Wa = The amount of boiling wort added (in quarts).
Wm = The total amount of water in the mash (in quarts).
T1 = The initial temperature (F) of the mash.
T2 = The target temperature (F) of the mash.
Tw = The actual temperature (F) of the infusion water.
G = The amount of grain in the mash (in pounds).

Each time I would measure my temperature and then plug it into the formula and drain off the amount of wort I needed. I would slowly heat the wort to a boil and then add the boiling wort to the mash when it was time for the next temperature step. Everything was working fine, my temperatures were a little lower than I as shooting for, but that is OK.  I vorlaufed into my mash tun and then lautered into my kettle.  Once the first runnings were finished I dumped my sparge water into the mash tun, stirred and then let it sit for about 10 minutes.  Recirculated and lautered into my kettle until I had 6.5 gallons. The rest of my recipe is as follows

  • Anticipated OG: 1.051
  • Anticipated FG: 1.013
  • Anticipated SRM: 20 (light brown to med brown)
  • Calculated IBU: 18.8
  • Estimated ABV: 5.1%
  • Boil time: 115min
  • Boil volume: 6.5 Gallons
  • Batch: 5 gallons
Grain Bill:
  • German Wheat Malt Dark – 5 lbs
  • German Two-row Pils – 3 lbs
  • Munich Malt 10L – 1 lbs
  • Belgian Special B – 0.5  lbs
  • Chocolate Malt – 2 oz
Total Grist: 9lbs 10oz

Hop Schedule:
60min Spalt Select -  1 oz


The problems with this beer came from my very low mash efficiency. I think I ended at around 54% or something like that.  My reasons for a low efficiency are probably from the fact that I lautered too fast and I didn’t stir the mash enough during the different rest to extract as much sugar as I could.  For my next batch I’ll try these techniques and I will use a double sparge technique and hopefully it will increase my efficiency. My OG ended up being 1.031 and my FG was 1.006.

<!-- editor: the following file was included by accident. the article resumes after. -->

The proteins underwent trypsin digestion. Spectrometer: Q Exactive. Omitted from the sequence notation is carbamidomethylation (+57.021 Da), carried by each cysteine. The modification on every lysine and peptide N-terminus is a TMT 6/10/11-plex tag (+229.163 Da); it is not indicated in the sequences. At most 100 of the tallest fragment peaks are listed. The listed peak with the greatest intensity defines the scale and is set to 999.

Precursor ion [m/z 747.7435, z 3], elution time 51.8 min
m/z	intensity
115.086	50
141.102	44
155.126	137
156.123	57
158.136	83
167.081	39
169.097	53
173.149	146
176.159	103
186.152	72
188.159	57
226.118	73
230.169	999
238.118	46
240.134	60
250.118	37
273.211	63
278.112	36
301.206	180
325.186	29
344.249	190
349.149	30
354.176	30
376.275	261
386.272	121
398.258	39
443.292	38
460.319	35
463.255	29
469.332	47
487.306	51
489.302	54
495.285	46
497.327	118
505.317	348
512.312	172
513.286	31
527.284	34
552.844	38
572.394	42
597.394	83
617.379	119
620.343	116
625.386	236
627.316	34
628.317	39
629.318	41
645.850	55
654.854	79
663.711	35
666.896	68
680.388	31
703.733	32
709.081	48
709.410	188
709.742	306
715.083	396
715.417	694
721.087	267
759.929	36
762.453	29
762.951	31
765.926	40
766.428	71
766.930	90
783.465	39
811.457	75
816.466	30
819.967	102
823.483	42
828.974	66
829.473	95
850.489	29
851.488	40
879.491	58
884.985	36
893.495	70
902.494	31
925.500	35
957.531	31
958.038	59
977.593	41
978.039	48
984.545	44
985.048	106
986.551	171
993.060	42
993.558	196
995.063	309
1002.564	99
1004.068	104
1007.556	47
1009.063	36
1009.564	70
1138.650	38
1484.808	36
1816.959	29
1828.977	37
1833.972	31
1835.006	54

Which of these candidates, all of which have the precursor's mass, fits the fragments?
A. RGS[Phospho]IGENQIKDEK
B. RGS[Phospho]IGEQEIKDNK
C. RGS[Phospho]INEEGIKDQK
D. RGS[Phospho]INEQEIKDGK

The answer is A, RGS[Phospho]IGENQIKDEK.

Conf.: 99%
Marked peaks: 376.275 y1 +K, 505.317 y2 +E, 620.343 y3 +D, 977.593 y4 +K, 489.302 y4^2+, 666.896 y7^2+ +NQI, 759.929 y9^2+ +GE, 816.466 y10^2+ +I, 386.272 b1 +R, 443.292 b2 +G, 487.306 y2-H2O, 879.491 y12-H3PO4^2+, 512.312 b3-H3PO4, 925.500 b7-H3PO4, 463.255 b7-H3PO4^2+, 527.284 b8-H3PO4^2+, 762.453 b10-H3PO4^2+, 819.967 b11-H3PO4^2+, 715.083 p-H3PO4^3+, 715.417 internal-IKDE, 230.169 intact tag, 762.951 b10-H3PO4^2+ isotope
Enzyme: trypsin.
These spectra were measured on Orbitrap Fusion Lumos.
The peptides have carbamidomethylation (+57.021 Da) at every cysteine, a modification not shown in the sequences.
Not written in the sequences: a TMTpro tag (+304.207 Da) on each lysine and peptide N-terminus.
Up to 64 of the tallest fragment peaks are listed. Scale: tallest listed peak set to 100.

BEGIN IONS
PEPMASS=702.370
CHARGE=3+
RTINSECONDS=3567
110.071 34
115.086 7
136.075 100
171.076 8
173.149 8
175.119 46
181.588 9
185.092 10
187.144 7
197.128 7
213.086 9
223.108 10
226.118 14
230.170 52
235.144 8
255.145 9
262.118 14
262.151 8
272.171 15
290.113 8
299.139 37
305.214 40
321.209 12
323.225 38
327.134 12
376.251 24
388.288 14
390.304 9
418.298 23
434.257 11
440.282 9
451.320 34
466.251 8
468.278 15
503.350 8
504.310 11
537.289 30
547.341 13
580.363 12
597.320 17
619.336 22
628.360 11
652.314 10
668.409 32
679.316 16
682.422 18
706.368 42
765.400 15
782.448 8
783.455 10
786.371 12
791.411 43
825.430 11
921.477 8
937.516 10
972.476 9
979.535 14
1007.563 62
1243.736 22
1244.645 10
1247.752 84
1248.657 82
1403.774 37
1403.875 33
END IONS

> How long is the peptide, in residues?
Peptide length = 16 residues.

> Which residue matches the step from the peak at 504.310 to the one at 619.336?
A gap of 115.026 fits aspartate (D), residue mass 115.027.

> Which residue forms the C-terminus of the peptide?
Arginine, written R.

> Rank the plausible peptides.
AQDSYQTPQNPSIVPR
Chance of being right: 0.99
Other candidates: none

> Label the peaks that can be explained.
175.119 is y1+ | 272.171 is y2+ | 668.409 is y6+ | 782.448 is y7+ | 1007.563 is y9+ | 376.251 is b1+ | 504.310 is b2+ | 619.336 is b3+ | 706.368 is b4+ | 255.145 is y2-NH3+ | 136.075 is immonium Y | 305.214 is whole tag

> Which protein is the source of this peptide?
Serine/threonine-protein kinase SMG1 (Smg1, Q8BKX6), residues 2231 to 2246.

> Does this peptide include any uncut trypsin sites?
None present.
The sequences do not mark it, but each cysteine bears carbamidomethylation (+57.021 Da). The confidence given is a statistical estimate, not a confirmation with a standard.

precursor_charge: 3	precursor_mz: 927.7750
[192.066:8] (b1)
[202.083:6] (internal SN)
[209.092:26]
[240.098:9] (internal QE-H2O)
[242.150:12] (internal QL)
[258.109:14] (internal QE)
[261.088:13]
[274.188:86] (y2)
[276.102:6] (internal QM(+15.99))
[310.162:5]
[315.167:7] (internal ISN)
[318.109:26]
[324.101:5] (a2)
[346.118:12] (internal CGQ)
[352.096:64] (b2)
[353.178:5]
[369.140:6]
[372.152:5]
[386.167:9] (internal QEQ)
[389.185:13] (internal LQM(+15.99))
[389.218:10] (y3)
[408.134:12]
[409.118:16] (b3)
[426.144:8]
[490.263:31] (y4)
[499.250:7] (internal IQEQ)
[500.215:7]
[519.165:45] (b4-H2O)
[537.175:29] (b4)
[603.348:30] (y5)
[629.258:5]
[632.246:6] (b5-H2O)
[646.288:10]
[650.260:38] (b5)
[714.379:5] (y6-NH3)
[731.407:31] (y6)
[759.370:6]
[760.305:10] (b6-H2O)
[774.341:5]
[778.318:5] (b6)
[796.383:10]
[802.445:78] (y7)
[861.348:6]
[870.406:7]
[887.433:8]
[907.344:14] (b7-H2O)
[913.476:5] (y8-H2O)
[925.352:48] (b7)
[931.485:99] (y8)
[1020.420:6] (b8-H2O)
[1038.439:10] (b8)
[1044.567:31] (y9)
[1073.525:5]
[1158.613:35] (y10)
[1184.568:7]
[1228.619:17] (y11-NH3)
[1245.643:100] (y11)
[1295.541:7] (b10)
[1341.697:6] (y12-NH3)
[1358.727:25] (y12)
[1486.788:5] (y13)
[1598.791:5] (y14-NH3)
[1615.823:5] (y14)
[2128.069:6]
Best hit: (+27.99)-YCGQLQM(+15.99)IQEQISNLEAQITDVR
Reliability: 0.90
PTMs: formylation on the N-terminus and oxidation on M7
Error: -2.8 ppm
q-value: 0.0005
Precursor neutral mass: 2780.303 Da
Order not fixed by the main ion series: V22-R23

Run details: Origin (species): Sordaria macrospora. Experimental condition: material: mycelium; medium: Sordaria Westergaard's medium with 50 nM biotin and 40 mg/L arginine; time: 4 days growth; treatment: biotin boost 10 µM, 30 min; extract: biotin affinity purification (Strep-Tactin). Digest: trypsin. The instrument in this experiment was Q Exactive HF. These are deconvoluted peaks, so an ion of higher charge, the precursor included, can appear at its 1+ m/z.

I made a starter 3 days before burew day using a half a cup of light DME and about a cup or water and pitched the yeast I harvested from my Hefeweizen.  It fermented at abour 70 degrees in primary for two weeks and then was bottled using about a half of a cup of table sugar for priming. I let it condition at 70 degrees for two weeks.

Appearance: Light brown with yellow hues when held up to the light and an off white head about two fingers worth. The head retention is not where I would have liked it and it fades to a ring around the glass.
Aroma: Banana, a small amount of clove, and roasted malt. Very nice and a lot better than what I was expecting especially since the yeast was almost 3 months old.
Taste: Banana and sweat roasted malt. Again better than I was hoping for with all things considered.
Mouthfeel: Effervescent like I wanted and not nearly as light as I figured it would be with such a low FG. It is pretty dry but that makes it really refreshing and easy to drink.
Overall: A lot better than I thought it it would turn out. It was not what I wanted but it is still good. I would like to brew this recipe again, maybe after I can nail down my all-grain technique.

Thursday, October 25, 2012

Flip top vs. Bottle cap